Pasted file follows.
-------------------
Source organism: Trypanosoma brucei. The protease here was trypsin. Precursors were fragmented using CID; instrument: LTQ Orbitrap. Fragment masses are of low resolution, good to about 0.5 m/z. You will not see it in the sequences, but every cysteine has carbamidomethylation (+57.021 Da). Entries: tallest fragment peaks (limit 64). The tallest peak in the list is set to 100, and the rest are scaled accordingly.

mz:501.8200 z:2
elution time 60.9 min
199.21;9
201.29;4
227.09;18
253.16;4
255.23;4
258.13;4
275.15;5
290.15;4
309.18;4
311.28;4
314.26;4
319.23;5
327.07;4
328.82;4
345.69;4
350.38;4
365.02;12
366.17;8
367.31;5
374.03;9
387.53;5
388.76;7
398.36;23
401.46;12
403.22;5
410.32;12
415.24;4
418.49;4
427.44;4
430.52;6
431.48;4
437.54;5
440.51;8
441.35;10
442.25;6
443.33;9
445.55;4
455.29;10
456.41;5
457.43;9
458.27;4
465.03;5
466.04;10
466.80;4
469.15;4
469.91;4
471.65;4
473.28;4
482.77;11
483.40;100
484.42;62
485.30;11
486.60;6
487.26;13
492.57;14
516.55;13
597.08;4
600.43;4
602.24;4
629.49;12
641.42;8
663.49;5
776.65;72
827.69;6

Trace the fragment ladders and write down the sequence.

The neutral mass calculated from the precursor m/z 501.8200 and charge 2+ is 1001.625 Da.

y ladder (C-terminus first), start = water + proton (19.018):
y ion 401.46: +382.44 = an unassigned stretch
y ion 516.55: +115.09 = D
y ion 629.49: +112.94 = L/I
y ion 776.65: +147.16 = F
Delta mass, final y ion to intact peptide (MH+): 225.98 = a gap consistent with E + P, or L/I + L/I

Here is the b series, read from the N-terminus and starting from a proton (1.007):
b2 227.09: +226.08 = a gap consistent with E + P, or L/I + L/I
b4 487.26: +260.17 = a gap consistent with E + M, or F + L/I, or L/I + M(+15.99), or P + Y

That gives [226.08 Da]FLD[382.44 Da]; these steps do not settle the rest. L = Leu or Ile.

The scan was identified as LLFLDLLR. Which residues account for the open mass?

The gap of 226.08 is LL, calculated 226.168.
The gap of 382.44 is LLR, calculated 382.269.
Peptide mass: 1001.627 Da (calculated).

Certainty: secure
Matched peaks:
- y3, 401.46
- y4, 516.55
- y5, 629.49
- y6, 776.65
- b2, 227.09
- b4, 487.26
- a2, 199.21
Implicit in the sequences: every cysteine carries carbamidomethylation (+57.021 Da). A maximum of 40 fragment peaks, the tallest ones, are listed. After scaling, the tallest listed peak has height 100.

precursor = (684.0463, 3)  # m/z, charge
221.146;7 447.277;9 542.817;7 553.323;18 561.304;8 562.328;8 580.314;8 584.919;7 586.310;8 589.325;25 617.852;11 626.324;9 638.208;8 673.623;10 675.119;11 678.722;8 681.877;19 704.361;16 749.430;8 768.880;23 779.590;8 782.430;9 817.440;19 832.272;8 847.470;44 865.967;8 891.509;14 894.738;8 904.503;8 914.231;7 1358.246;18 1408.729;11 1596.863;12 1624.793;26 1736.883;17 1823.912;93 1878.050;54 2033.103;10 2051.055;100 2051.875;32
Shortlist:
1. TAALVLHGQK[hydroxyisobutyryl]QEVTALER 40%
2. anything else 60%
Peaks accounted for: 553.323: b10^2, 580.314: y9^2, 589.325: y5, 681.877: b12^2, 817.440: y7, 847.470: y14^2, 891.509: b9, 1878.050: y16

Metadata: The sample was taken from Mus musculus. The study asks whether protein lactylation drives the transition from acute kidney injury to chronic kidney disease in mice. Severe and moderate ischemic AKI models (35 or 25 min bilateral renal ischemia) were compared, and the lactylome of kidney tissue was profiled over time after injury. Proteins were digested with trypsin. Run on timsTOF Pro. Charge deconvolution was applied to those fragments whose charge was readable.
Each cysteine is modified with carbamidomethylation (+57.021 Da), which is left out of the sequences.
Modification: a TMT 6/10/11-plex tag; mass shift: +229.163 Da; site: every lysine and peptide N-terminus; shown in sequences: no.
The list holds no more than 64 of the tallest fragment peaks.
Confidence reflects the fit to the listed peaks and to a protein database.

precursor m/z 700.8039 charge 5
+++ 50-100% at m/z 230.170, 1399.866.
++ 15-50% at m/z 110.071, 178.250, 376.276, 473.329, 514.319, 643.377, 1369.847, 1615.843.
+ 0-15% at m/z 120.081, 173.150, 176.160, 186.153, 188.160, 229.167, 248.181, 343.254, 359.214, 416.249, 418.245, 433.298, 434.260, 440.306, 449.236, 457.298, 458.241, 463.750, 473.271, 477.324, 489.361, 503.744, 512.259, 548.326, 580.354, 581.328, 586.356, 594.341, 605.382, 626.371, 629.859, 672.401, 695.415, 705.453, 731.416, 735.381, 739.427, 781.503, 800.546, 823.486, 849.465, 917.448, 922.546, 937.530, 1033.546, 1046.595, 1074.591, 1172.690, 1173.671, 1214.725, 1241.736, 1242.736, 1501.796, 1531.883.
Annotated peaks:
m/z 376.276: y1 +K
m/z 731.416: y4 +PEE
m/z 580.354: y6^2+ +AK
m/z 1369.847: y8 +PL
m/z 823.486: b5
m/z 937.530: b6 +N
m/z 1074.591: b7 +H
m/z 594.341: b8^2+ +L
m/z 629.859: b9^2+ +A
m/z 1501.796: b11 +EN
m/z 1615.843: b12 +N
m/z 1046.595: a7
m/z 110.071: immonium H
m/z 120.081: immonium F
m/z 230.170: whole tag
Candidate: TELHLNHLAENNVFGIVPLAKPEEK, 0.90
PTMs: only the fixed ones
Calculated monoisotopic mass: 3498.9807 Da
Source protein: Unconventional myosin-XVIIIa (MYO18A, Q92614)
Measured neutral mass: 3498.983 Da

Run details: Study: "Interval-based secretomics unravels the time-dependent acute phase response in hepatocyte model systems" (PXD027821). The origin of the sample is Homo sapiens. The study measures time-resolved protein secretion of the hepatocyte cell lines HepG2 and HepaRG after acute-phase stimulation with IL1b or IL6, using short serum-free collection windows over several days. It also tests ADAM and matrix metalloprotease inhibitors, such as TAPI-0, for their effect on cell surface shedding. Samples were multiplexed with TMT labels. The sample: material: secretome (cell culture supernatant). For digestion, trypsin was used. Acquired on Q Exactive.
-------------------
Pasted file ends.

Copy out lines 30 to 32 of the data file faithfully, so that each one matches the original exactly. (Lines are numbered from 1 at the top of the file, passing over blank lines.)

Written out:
415.24;4
418.49;4
427.44;4